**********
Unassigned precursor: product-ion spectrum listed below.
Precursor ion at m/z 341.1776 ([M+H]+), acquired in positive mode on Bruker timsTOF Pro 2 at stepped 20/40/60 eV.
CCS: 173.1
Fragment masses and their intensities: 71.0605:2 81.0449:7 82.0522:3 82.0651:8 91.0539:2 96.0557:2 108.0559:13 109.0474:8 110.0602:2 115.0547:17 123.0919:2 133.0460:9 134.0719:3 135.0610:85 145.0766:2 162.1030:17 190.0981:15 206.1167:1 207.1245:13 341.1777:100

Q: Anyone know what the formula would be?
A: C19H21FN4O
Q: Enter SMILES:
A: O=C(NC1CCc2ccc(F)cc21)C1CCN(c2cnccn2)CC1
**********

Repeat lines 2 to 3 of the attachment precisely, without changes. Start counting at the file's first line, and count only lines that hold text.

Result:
Precursor ion at m/z 341.1776 ([M+H]+), acquired in positive mode on Bruker timsTOF Pro 2 at stepped 20/40/60 eV.
CCS: 173.1